Saturday, February 17, 2018

"Sunken Treasure, Death-Defying Adventure, Sibling Rivalry: How Charles and John Deane Invented Modern Deep-Sea Diving and Saved the British Empire"

From Epic Magazine:


On the morning of August 29, 1782,
the HMS Royal George,
a colossal warship of five decks and 108 guns,
was anchored just off
Portsmouth Harbor at Spithead,
a favored rendezvous for the British fleet.
It was 9 am, a blustery morning, and the deck was a flurry of activity as ships arrived from shore to provision the vessel for a voyage to the Mediterranean. Its mission was to break the French and Spanish blockade of the vital British garrison on Gibraltar. The Crown was fighting a war on two fronts, against ancient rivals in Europe and its rebellious American colonies across the Atlantic. The Royal George could prove decisive. With its speed and complement of cannons, the ship was one of the most fearsome weapons in Britain’s navy. A veteran of many wars, the Royal George rose tall among the fleet, an oak leviathan festooned with acres of sails, the ship’s brass gleaming in the daylight.

In choppy waters, a delivery boat filled with casks of rum pulled alongside the Royal George. On board, wives visited husbands, children said goodbye to fathers, and merchants sold cheap trinkets and watches to the crewmen. Mingling with the sailors were “Spithead nymphs,” women who earned their living servicing men among the berths. On the gun decks, a group of sailors rolled 50 cannons to the centerline to help the vessel heel over, easing the delivery of the rum casks.

But the Royal George failed to hold steady, and the heel steepened. Lieutenant Philip Charles Durham, the officer of the watch, realized that his crew had failed to shut the gunports, now submerged, and the ship was rapidly taking on water. He ordered all hands to run the guns back to their original positions, but it was too late. The sea poured in and the ship was tipped onto its side.
Below decks chaos broke out. Cannons came loose from their lashings, careening down the sloping deck and crushing hundreds of sailors. Visitors and crew were trapped by torrents of chilly seawater rushing through the berths and passages. The ship’s towering masts crashed down onto the rum delivery boat, carving it in half. Those still on the top deck panicked; sailors, women, and children leaped into the water, only to be caught up in the ship’s tangled rigging.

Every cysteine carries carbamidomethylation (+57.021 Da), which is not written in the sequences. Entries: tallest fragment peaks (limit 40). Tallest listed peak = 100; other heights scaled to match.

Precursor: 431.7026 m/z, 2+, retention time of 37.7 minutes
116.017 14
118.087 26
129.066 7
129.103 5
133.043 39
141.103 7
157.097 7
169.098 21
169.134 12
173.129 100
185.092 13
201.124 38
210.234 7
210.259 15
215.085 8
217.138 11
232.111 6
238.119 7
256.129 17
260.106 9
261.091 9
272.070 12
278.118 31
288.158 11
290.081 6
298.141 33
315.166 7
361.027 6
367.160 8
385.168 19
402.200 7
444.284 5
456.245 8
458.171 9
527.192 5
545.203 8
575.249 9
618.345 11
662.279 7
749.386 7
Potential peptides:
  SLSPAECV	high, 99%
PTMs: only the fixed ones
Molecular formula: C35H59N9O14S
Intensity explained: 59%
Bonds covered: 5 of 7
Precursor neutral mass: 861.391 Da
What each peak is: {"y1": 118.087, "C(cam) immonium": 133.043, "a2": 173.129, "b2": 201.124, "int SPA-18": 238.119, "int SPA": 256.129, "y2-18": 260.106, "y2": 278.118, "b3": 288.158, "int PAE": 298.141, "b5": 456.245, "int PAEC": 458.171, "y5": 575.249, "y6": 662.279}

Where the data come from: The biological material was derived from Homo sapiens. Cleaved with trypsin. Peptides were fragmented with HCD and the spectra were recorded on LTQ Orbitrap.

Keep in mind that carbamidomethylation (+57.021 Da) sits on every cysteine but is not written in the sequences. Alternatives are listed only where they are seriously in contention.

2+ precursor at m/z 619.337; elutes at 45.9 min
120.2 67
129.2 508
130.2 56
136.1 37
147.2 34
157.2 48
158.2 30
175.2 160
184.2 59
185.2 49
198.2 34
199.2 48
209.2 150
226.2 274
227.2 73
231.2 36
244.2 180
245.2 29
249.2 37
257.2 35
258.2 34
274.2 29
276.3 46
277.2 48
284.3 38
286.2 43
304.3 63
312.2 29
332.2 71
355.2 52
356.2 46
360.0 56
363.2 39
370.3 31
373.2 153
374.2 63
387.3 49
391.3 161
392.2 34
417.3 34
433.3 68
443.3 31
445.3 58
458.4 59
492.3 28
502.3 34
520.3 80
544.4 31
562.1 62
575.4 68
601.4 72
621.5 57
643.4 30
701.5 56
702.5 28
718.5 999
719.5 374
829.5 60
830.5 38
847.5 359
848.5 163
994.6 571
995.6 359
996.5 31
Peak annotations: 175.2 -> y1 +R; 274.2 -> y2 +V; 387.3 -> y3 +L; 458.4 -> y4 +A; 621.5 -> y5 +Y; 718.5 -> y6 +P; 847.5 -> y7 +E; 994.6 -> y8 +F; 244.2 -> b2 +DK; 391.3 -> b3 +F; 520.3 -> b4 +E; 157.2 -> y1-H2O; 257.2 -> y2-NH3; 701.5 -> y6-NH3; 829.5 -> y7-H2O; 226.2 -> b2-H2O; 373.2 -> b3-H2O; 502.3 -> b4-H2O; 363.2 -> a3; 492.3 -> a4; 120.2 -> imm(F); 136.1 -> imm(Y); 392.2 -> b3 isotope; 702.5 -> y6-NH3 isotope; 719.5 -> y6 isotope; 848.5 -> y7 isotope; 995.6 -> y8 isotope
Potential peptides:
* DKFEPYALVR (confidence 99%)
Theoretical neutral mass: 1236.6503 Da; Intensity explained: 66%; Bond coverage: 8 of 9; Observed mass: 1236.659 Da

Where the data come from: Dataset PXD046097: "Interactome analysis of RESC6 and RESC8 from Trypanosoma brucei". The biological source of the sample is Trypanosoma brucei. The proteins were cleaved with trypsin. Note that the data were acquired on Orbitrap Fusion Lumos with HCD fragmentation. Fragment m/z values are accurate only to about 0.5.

The gunwales disappeared beneath the foaming waves, followed by the top deck, then the forecastle, until the entire ship sank beneath the swell of the sea and settled upright on the seabed 80 feet below. After 10 minutes, only the mast tips remained visible, like fingers grasping for the surface. The events of that morning became one of the worst maritime disasters in British naval history, with more than 900 sailors and civilians lost.

But the Royal George did not disappear from the minds of English mariners, even when settled on the seafloor. Everyone knew that the ship contained a vast fortune—the equivalent of $2.8 million worth of guns, timber, rum, and brass machinery—sitting in silt, just 80 feet from the surface. But in the era before the invention of diving technology, descending to those depths carried the risk of death. Yet the treasure that sank with the lost Royal George continued to beckon, seducing men who were desperate to change the circumstances of their lives.
Charles and John Deane, brothers born four years apart, grew up in a foul dockyard precinct on the edge of London. A former fishing settlement on the Thames, the area had been swallowed by Europe’s largest city. By 1800, it had become a squalid reach of maritime activity and drinking establishments overlooking a fetid waterfront. Locals called the area Deptford Green, but there was nothing green about the landscape of shipyards, slaughterhouses, and candle factories that stained the masonry black. Among the slum’s infamies was the tavern where Christopher Marlowe, one of England’s greatest playwrights, was said to have been stabbed to death in 1593.

It was ironic that the Deane family ended up living in a slum along the shores of England’s largest shipyard. A century earlier, their great-great-grandfather Sir Anthony Deane had been one of the world’s most renowned naval architects. He had spearheaded the construction of the British navy during the reign of Charles II and wrote Deane’s Doctrine of Naval Architecture, 1670, one of the earliest and most influential books on hydrodynamics. His portrait hangs in London’s National Maritime Museum. It was Sir Anthony’s navy that gave Britain unrivaled control of the seas, edging out other European powers. One of Sir Anthony’s 16 children, John, solidified the family’s fame when he was hired by Peter the Great to construct the Russian navy.

But the Deanes’ royal titles and estates had long since been squandered by the time Charles and John were born; their father toiled as a caulker, patching seams in the hulls of ships that his forebears once designed. When the brothers were boys, they were enrolled by their parents as “objects of charity” at the Royal Hospital School. They received a subsidized education, but in return they had to spend seven years as low-paid mariners. The school sought to prepare its charges for the harsh life that awaited them. The 700 students wore naval uniforms and were taught to march in unison. Charles, the older brother, shipped out in 1810 on a merchant vessel at 14 years old. Three years later, John was picked for a plum assignment as a captain’s servant. Charles and John served on many vessels, eventually sailing together to Madras, Bombay, and Macau—all difficult voyages, long months of tilting horizons while en route to distant points in the sprawling British Empire.